Guest Writer: Bishop Hartsel Clifton Shirley
Emile Alphonse Griffith was born February 3, 1938, in St. Thomas, the U.S. Virgin Islands. In his teenage years, Griffith worked at a hat factory. On one particularly steamy day, the owner allowed him to work shirtless.
That owner, a former amateur boxer, noticed Emile’s promising physique and took the young man to Hall of Fame boxer Gil Clancy’s gym for training. In 1957, Griffith advanced to the finals of the 147-pound sub-novice division but was defeated by Charles Wormley of the Salem Crescent Athletic Club.
The next year, however, Griffith captured the 1958 New York Golden Gloves 147-pound Open Championship by defeating Osvaldo Marcano of the Police Athletic Leagues Lynch Center in the finals.
The athlete began fighting professionally that year, having many of his matches in The Big Apple. He won the welterweight title against Cuban Benny “The Kid” Paret, knocking him out in the 13th round on April 1, 1961. However, six months later, Griffith was defeated by Paret in a narrow, split decision, thus losing his title.
And the following year, on March 24, 1962, the most famous fight of his life was the Paret rematch. Paret angered Griffith during the weigh-in by hurling taunts, referring to him as a maricón (“faggot”).
As Griffith stepped off the scales, Gil Clancy shouted: “Hey, watch it!” Griffith spun around to see a sneering Paret imitating intercourse with him as his trainers howled uproariously.
Paret shook his finger at Griffith, taunting, “Hey maricón, I’m gonna get you and your husband.” It was unimaginable in boxing that a man would be involved romantically, let alone sexually, with another man.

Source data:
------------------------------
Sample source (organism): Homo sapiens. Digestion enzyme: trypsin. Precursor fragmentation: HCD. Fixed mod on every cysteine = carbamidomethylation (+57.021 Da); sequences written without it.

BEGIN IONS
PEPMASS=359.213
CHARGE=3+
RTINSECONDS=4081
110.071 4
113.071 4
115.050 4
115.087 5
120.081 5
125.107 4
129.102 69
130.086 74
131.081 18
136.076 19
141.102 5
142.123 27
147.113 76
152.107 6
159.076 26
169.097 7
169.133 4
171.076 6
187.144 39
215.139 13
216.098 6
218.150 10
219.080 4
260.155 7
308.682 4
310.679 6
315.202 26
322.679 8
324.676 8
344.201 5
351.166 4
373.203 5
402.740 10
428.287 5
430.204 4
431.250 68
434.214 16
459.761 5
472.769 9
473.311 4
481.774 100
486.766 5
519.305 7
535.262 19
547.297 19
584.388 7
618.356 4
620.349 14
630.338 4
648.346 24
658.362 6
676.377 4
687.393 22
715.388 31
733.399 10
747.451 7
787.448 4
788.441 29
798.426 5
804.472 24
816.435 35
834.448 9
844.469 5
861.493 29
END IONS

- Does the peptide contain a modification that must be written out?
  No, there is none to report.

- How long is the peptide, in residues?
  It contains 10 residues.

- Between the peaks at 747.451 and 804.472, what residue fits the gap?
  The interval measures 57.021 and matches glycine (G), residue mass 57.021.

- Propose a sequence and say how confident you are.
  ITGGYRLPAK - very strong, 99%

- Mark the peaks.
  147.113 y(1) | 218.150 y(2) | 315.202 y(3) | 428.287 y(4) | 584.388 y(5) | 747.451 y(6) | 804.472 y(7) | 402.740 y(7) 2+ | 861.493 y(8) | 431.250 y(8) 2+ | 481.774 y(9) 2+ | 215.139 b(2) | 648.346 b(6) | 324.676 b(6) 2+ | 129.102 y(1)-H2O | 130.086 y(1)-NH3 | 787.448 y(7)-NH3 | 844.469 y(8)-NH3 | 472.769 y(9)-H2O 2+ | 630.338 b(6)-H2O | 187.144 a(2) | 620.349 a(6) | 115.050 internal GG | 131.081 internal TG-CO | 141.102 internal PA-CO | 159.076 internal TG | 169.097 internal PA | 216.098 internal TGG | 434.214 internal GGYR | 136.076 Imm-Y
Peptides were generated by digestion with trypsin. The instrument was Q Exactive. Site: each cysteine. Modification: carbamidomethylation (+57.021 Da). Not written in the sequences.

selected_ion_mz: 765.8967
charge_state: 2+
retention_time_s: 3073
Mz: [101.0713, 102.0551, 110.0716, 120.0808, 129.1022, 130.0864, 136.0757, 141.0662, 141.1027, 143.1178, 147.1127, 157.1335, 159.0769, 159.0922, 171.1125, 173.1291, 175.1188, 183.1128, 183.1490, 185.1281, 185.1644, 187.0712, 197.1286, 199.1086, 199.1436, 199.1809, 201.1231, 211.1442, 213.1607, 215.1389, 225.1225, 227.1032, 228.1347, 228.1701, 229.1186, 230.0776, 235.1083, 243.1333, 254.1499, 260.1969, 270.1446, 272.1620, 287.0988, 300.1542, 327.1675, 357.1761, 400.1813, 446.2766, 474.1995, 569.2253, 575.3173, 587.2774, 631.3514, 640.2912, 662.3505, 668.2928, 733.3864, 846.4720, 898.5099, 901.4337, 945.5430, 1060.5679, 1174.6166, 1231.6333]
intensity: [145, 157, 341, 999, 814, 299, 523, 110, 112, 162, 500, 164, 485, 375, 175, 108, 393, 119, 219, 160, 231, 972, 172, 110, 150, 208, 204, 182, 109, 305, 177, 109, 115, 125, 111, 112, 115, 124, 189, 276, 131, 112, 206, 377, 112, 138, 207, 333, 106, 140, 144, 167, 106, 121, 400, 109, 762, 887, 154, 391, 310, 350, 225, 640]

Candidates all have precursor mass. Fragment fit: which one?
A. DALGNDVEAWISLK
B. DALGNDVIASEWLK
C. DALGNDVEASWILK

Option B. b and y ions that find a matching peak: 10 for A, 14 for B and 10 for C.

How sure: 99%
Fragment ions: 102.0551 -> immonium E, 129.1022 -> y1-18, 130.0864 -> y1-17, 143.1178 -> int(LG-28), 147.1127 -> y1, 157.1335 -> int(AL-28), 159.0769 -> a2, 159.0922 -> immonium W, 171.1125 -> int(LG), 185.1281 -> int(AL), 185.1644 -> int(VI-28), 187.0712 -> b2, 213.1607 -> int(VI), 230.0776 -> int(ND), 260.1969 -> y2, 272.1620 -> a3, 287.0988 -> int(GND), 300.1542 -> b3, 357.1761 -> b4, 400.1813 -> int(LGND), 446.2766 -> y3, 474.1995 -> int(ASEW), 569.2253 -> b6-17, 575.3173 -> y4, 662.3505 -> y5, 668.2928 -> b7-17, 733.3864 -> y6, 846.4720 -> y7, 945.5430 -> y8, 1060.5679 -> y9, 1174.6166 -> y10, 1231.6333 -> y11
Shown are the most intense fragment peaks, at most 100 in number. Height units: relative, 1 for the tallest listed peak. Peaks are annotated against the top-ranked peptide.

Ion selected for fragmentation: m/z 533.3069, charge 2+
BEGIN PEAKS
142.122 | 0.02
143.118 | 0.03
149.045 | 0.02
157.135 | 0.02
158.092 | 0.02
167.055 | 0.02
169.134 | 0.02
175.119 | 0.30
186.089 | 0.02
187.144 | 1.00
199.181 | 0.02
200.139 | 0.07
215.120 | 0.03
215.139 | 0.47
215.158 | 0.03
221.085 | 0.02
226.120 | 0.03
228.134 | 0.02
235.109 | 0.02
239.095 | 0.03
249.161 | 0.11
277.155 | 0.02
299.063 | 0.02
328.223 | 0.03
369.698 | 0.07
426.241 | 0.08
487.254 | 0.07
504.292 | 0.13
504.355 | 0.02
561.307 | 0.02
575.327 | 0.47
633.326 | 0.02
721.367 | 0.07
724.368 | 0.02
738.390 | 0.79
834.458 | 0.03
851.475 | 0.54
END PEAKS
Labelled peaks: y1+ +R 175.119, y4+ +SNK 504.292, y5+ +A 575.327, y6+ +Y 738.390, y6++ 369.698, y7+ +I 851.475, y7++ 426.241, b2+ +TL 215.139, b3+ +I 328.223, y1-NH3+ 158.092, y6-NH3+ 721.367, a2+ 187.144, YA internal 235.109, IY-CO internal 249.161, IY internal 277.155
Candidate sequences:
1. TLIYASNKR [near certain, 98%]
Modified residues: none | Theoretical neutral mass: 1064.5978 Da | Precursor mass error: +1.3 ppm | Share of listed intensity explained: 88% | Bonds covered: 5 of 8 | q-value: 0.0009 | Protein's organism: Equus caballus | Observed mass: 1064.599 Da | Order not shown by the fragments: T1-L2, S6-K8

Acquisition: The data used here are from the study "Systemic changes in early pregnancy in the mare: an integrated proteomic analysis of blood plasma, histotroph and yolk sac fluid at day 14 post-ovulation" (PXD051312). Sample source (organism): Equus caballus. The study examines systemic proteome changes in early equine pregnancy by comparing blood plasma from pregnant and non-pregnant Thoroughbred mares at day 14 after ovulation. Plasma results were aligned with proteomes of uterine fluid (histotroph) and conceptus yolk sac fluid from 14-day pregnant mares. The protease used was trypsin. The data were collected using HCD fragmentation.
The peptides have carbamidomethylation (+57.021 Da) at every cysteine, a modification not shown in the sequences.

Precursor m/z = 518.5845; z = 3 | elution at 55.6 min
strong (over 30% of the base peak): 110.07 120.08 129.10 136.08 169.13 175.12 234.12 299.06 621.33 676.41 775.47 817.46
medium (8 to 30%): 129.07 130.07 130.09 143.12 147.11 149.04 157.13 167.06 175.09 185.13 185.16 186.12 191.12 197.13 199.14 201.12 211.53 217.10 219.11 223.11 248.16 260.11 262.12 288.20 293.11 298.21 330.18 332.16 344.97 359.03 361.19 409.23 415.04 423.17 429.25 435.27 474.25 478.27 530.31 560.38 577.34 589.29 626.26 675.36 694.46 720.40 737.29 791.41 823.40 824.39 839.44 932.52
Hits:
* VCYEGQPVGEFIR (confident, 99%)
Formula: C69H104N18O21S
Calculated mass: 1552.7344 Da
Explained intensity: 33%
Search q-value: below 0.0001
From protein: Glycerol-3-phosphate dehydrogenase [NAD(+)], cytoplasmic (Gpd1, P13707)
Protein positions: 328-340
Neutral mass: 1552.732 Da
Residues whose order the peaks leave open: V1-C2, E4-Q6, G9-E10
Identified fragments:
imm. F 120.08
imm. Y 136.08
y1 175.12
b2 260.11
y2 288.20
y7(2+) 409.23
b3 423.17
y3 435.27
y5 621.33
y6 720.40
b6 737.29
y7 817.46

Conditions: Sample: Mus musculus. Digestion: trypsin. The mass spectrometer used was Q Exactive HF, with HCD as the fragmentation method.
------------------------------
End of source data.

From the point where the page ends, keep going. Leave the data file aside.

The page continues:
In the world of boxing, machismo ruled. And there was no insult greater than being called a faggot – especially when it was well-known, yet unspoken, that Griffith was “different.” (It wasn’t just that the athlete often spoke about his pleasure in designing pretty bonnets for ladies or discussed the latest pillbox hat worn by Jackie Kennedy outside the White House.)
Griffith was gay when homosexuality was ridiculed, almost universally considered a disease, condemned as a sin, and considered a crime. Consensual sex between two adult men could cause them to be imprisoned.
In every state of America—except for Illinois–homosexuality was a criminal act. Meanwhile, the American Medical Association persisted in classifying homosexuality as a “psychiatric disorder.”
Most weekends, the well-known fighter frequented gay bars; yet found it utterly frightening to come out publicly about his sexual preference. He had to hide the truth because a “gay boxer” was an unimaginable phrase. In the early 1960s, the subject was taboo; it was unimaginable that any sports hero, a man’s man, could be a homosexual.
Griffith spent time before this fight walking along the streets of Times Square, where he chuckled and danced amongst the Hispanic gay crowd and the old drag queens. That Saturday morning, on the day of his biggest fight ever, men, women, transvestites, hookers, and strippers shouted out wishes of good luck. Any other day, he would stop and chat with everyone; but this time, the pugilist simply raised his fist to his people and walked on.
You see, he would be fighting for them too.
The match aired on the ABC television network. The media ignored Paret’s slurs or used rewordings like “anti-man” and “un-man” when speaking of the angst that may have been partially fueling Griffith. In round six, Paret almost stopped him with a multi-punch combination; however, Griffith was saved by the bell.
The 12th round found Griffith trapping Paret in a corner. After too many blows to the head, Paret stopped fighting back and drooped to the side along the ropes– even though his upper body was through them and partly out of the ring. Griffith held Paret’s shoulder, keeping him in position, and used his free hand to hit Paret– who was no longer trying to protect himself.
Then, Griffith landed several right uppercuts to his opponent’s head. Ruby Goldstein, the referee, stepped in, thereby awarding Griffith a win by technical knockout. Immediately after the referee intervened, Paret, who had remained on his feet throughout, slowly slid to the floor. He was carried from the ring on a stretcher.